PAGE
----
[ExI] Hawaii telescope protests

SR Ballard sen.otaku at gmail.com
Wed Jul 24 16:18:16 UTC 2019

You have absolutely no proof that those works would have survived anyways, and again, the library was already in decline well before the fire, and again, the burning was likely not intentional.

Yes, I do think the telescopes can discover groundbreaking things, but just because it can doesn’t make it right. 

You can get upset about “imaginary friends” all you want, but the fact is that belief in the supernatural is found in all human cultures I have ever heard of. To compare other forms of belief in god(s) to the Christian God is to really display your ignorance of the subject anyway. “You think the Gods would take care of themselves” is a bizarre thing to say. In many religious traditions, men and gods exist side by side and interact quite closely. Often these gods are not even terribly powerful outside of a specific domain. 

I think you’re over-reacting to fundamental ignorance. One isn’t “excusing” barbarians by explaining how and why they do what they do. How do you get to be arbiter of who is civilized and who is not? We’re the Mongols barbarians? Why do they get to be considered barbarians but Alexander the Great is not?

Ignoring cultural issues, flat out, was stupid. Building telescopes on such a contentious site is exactly the same as replacing Jerusalem with a college, or the Kaaba with a Hospital, or the Alamo with a shuttle launching pad. Imagine how people would react if you tore down the Vatican for a space elevator!!!

These are all very valuable endeavors, but replacing cultural artifacts with scientific ones and expecting people to be okay with it is frankly illogical and juvenile.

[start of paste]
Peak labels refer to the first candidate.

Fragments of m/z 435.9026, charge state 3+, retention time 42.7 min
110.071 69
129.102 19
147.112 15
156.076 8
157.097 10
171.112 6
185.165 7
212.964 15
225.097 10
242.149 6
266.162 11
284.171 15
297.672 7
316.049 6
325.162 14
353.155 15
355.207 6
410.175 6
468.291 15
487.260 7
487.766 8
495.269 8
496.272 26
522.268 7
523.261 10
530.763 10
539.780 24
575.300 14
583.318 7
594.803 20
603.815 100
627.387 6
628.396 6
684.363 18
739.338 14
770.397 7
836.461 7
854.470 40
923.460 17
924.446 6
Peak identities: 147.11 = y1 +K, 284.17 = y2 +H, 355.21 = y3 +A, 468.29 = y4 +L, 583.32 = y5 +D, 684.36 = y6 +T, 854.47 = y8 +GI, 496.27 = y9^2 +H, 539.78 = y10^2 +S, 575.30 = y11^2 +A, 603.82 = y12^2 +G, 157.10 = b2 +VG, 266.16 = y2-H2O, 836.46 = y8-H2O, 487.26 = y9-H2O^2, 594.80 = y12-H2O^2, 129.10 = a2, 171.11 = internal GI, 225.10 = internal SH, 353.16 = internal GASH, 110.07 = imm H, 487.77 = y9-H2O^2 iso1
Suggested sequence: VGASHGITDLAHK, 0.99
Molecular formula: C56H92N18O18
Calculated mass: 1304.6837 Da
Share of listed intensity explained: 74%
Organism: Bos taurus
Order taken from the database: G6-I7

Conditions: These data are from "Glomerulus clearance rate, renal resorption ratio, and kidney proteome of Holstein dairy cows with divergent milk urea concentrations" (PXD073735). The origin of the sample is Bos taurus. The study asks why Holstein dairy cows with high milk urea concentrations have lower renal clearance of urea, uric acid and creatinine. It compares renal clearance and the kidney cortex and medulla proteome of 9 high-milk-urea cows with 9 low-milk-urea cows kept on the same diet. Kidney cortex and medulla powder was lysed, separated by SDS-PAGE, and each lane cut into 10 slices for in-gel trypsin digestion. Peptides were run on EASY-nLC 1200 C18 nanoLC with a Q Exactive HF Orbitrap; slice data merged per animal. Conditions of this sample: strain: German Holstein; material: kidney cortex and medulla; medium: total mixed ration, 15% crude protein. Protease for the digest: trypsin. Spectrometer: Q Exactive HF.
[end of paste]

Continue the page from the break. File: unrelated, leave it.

> On Jul 24, 2019, at 10:47 AM, John Clark <johnkclark at gmail.com> wrote:
>> On Wed, Jul 24, 2019 at 10:36 AM SR Ballard <sen.otaku at gmail.com> wrote:
>> #1 - the destruction of the library by fire is WAYYY overstated. 
> Numerous books by Archimedes, the greatest mathematician and scientist of antiquity, burned and lost forever, but no big deal. Of the 10,000 lines of Sappho’s Poems only 70 survived but no big deal. We will never see the play Achilleis by Aeschylus, the father of Greek tragedy, but no big deal. Thousands of other books that we will never know anything about also went into the flames but no big deal. It baffles me why so many otherwise civilized people insist on making excuses for the actions of barbarians.
>> #2 - I somehow doubt that learning “fascinating things” is more important than people’s health and safety,
> Why did you feel the need to put quotation marks around that, do you think it's not fascinating, do you find the recent astronomical discoveries to be of no interest? And with the exception of central Antartica there is no place on the surface of the Earth where you could make a large construction with less environmental impact than on top of that mountain. And even the protestors don't claim the telescopes will harm people's health and safety, they claim it will harm the health and safety of the imbecilic Gods that are suposed to live there. You would think Gods could take care of themselves and would not need the help of human protestors. but apparently not.
>  John K Clark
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